Yesterday was notable for some excellent opening worship, and for a keynote with Marshall Ganz.  Rev. Don Southworth gave the sermon at opening worship. (By the way, if you go to Twitter and look at #ministrydays, you will see some good quotations and commentary.) With help from the Twitter account of Kimberly Debus, I can remember that Rev. Southworth said, "We can't forget that every place we step is holy ground." Indeed.

The keynote from Marshall Ganz was titled "Public Narratives for Transformational Ministry". Ganz is a longtime activist and professor, and he talks a lot about social movements. Among other things, Ganz talked about the importance of storytelling for social movements.  A few things that Ganz said really stayed with me. He said, "You can't learn much from perfect people." Amen to that, and just what I need to hear yesterday! He reminded us that when Moses was selected for his special task, he wondered, "Why me?" because he knew how imperfect he was. Ganz talked about moral authority; what gives moral authority? I think sometimes we make the mistake of thinking that public spokespeople have to be perfect -- or at least without notable flaws or transgressions -- but Ganz's talk reminded me that that's not necessarily what's needed. John Gibb Millspaugh's Twitter account helps me remember that Ganz said "Leadership is 1) taking responsibility 2) to enable others 3) to serve purpose 4) amidst uncertainty." It's about creating solidarity and momentum. It's not about perfection.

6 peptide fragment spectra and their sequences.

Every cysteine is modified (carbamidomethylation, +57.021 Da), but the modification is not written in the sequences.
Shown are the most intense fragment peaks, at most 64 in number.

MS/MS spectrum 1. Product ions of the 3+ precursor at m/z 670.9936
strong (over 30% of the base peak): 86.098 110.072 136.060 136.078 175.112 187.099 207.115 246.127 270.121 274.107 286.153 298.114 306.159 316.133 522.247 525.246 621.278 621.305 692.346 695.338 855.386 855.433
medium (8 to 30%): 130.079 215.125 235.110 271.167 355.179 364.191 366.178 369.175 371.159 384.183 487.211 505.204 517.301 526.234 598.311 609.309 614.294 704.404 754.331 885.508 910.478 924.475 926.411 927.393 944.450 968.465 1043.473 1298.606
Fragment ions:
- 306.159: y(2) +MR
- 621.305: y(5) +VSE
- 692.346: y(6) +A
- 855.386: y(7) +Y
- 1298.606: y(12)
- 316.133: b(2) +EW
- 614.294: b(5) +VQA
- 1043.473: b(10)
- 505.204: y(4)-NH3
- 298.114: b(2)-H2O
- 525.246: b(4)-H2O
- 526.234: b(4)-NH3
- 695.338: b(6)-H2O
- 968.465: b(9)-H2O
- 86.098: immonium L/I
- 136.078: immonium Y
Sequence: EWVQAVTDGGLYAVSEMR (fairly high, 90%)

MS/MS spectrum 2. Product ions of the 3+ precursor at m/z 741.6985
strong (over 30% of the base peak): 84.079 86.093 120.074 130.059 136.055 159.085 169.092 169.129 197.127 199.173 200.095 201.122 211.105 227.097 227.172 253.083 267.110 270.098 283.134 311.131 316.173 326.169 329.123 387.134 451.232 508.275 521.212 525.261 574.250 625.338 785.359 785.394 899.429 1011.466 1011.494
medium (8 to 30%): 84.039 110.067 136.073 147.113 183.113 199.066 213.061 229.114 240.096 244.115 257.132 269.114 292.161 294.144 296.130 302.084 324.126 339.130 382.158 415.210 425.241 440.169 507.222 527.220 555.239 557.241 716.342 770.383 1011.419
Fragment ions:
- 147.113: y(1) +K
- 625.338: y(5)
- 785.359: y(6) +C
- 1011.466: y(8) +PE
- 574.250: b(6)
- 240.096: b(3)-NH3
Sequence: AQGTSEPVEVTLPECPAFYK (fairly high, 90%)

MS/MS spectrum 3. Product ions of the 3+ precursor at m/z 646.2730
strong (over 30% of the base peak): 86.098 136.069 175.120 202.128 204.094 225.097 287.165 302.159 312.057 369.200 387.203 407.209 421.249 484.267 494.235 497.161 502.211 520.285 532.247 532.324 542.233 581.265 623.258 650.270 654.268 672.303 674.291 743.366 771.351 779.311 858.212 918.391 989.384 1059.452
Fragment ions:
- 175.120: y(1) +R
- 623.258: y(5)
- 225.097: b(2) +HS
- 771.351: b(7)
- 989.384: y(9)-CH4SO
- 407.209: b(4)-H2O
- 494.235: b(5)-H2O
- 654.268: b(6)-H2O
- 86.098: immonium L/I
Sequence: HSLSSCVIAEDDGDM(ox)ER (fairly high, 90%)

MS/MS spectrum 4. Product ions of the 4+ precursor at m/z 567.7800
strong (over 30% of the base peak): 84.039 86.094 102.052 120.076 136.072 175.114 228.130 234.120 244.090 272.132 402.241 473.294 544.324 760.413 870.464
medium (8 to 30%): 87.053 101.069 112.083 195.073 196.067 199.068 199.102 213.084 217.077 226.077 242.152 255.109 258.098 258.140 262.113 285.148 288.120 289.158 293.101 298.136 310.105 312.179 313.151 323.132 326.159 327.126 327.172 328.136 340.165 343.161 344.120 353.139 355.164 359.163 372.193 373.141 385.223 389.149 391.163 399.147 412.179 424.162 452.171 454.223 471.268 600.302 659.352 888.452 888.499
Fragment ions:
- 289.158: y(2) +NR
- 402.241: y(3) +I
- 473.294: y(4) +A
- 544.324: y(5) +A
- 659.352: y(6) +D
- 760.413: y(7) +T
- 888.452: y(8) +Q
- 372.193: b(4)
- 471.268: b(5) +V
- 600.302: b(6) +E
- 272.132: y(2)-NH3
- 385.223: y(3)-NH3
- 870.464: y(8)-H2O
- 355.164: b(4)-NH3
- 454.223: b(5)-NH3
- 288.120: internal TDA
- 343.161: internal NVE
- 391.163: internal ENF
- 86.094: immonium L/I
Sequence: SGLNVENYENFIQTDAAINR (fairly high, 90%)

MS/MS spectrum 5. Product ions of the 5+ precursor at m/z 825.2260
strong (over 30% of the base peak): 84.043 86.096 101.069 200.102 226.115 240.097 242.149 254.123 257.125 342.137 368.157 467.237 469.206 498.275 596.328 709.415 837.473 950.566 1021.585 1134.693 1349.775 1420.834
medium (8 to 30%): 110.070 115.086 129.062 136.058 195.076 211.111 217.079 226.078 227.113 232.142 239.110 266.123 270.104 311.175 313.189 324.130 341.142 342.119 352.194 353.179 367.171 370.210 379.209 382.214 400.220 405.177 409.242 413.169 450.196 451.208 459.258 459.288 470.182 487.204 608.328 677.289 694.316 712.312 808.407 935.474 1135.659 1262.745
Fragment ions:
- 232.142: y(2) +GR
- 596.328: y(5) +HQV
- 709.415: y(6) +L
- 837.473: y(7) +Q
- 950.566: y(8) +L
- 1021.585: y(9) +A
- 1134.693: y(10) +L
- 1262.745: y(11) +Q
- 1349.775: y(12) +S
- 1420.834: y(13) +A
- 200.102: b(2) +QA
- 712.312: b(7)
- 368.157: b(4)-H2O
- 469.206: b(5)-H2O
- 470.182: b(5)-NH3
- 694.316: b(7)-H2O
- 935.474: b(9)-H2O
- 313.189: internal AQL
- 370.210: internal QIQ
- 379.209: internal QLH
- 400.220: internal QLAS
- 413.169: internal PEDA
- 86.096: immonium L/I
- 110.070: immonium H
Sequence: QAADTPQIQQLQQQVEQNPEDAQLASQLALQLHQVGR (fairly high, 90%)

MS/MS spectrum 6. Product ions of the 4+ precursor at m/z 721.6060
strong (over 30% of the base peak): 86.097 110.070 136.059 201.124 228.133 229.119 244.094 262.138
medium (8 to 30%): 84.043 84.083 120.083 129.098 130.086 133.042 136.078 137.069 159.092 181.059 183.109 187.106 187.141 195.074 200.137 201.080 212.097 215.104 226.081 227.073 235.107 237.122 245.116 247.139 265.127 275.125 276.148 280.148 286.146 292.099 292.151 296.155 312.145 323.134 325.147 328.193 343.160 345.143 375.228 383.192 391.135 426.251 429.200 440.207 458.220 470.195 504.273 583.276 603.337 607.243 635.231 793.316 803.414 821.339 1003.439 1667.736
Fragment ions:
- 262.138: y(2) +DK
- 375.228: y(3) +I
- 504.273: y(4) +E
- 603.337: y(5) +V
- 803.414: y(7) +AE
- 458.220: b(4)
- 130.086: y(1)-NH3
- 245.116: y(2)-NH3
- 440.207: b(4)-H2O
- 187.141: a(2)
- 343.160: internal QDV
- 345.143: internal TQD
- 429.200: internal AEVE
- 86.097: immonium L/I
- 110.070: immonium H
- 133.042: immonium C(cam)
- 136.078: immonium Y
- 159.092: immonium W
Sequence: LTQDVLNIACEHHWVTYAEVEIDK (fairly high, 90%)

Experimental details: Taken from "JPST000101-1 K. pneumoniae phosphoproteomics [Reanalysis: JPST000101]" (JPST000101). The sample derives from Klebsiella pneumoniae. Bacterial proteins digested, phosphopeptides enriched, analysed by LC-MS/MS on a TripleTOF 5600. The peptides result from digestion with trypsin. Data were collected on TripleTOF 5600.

As a student of the Occupy movement, I was interested to hear Ganz's quick take on OWS during the Questions and Answers.  Ganz says that the Occupy movement did a great service to the country because it named what was (is) happening. (I agree with this: I think OWS was, in then end, an important intervention for America, as a sign said.) He went on to say that OWS was "a tactic in search of a strategy, and a moment in search of a movement." How well said! And this is pretty much the conclusion I've come to in the past two months of watching the attempt to "re-engage" OWS and OB; it was a moment... A magic moment in time. Somehow, it has to become a movement, and that hasn't quite happened yet.  Ganz concluded that OWS did some real good, but it didn't go far enough.